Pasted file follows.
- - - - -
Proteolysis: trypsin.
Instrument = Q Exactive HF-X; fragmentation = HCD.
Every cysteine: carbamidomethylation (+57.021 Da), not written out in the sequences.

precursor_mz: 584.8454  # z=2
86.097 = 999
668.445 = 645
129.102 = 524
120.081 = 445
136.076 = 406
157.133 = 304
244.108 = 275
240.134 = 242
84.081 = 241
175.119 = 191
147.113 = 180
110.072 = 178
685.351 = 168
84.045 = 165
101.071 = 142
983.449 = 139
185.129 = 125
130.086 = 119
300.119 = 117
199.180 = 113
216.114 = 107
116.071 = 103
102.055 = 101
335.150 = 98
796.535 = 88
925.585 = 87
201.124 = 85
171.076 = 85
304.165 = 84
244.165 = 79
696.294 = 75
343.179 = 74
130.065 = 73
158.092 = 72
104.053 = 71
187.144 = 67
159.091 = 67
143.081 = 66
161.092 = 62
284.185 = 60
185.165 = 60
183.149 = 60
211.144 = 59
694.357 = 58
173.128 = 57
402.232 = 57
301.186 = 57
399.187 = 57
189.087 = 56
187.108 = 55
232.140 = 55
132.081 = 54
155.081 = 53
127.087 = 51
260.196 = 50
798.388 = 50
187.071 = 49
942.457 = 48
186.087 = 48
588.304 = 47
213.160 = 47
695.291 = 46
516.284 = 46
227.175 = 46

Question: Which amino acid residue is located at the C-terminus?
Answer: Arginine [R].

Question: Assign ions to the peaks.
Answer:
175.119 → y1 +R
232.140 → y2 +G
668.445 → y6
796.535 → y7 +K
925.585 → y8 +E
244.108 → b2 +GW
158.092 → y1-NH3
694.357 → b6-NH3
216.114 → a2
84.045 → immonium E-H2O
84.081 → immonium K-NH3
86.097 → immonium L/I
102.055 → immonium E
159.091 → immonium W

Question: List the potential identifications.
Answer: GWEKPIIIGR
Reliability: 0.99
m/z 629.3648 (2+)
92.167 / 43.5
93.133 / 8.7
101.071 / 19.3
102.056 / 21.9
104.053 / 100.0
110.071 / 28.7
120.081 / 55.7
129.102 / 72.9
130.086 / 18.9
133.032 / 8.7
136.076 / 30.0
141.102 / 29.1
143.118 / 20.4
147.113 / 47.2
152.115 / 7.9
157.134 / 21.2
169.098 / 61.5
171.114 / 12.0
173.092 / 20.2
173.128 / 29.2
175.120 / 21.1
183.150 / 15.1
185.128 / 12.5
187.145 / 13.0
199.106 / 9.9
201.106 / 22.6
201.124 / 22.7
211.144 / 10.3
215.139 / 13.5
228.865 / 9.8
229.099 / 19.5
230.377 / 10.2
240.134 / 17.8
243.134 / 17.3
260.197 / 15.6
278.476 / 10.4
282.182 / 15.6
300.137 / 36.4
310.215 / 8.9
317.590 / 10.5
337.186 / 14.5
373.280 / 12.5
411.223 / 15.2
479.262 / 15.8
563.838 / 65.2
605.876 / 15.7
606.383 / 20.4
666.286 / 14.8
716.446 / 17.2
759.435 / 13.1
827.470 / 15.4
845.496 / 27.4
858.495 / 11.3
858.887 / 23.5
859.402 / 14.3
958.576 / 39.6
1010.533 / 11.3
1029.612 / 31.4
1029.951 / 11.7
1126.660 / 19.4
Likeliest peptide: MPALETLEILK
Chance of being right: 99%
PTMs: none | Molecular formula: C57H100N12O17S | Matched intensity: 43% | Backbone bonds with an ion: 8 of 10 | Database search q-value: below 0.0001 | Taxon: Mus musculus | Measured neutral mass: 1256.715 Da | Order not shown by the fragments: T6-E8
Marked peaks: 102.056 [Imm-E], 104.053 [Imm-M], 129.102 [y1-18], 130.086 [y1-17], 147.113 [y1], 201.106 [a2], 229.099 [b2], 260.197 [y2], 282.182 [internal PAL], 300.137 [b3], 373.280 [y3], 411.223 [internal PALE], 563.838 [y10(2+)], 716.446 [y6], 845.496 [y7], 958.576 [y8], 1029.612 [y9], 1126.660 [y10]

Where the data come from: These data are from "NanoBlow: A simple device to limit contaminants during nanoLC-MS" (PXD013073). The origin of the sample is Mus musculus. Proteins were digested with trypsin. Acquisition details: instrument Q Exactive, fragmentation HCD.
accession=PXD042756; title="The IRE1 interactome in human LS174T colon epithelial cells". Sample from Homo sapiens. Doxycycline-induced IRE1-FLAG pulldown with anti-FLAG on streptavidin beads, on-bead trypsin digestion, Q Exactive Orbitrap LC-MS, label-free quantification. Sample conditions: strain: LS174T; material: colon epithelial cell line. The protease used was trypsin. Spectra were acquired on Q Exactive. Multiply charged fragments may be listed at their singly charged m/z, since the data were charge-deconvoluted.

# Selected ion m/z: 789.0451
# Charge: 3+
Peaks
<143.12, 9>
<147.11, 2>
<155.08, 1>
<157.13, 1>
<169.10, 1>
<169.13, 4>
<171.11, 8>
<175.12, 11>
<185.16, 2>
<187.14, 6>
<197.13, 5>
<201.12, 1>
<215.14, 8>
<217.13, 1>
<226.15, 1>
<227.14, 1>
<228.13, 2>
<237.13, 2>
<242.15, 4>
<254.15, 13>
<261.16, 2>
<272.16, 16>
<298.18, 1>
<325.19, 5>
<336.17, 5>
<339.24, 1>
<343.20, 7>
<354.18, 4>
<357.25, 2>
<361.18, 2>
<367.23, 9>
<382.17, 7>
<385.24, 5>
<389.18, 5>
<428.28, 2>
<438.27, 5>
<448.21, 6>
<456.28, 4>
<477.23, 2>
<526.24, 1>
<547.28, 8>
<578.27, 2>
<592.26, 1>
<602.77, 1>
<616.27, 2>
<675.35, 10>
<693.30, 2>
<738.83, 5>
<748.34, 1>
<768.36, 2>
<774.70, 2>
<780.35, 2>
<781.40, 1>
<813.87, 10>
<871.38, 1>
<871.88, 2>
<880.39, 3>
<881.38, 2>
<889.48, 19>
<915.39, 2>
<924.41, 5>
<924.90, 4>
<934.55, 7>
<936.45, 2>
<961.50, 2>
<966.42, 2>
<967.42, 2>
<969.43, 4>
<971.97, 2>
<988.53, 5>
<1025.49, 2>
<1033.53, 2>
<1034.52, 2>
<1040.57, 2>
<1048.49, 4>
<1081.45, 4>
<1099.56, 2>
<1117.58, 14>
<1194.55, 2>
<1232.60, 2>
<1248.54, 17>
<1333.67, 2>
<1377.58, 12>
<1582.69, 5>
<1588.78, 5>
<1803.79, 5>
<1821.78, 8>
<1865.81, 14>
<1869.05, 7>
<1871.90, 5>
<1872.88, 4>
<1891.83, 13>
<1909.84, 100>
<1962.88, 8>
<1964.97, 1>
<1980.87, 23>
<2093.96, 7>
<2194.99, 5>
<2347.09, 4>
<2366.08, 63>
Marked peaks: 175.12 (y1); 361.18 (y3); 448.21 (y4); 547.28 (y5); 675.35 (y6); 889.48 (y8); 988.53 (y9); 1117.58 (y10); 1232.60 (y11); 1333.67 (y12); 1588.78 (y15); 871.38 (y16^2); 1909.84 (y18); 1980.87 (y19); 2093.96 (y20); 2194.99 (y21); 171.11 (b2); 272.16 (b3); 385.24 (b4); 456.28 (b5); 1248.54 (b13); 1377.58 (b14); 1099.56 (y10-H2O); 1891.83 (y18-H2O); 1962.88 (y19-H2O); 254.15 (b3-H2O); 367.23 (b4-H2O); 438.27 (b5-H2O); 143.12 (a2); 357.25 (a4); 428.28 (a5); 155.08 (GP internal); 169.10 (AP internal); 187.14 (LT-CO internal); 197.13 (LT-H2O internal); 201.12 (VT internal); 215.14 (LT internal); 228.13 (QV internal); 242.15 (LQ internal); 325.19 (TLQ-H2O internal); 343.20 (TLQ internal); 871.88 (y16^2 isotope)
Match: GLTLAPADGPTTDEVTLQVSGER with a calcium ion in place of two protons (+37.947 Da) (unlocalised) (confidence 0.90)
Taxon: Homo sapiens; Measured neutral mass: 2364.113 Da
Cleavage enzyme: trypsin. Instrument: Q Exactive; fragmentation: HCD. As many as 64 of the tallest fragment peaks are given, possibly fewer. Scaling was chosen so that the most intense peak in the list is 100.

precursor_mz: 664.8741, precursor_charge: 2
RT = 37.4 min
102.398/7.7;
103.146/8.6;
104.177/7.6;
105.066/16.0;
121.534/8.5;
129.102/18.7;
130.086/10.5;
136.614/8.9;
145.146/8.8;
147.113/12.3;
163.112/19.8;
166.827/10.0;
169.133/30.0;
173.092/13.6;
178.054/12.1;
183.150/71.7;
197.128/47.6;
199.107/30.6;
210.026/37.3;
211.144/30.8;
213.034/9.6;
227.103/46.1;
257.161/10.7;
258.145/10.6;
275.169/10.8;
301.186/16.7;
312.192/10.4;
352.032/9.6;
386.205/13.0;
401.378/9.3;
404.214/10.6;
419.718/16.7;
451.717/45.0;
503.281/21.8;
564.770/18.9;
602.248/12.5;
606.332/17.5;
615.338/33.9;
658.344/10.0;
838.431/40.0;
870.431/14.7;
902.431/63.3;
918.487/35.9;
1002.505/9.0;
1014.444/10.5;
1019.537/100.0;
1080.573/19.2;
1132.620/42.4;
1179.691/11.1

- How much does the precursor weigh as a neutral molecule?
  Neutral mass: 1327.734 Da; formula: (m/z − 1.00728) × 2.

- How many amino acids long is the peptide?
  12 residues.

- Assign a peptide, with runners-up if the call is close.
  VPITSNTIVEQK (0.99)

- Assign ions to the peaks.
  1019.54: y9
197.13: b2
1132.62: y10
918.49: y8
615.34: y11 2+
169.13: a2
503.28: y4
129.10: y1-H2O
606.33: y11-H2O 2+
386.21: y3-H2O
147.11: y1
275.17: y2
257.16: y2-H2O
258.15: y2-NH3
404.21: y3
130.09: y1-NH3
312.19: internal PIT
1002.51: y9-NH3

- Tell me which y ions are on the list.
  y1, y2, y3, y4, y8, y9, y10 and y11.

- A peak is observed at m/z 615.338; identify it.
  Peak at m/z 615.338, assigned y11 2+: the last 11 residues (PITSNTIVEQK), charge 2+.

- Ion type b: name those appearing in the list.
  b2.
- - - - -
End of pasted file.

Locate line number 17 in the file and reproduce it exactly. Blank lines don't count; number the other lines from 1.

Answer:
685.351 = 168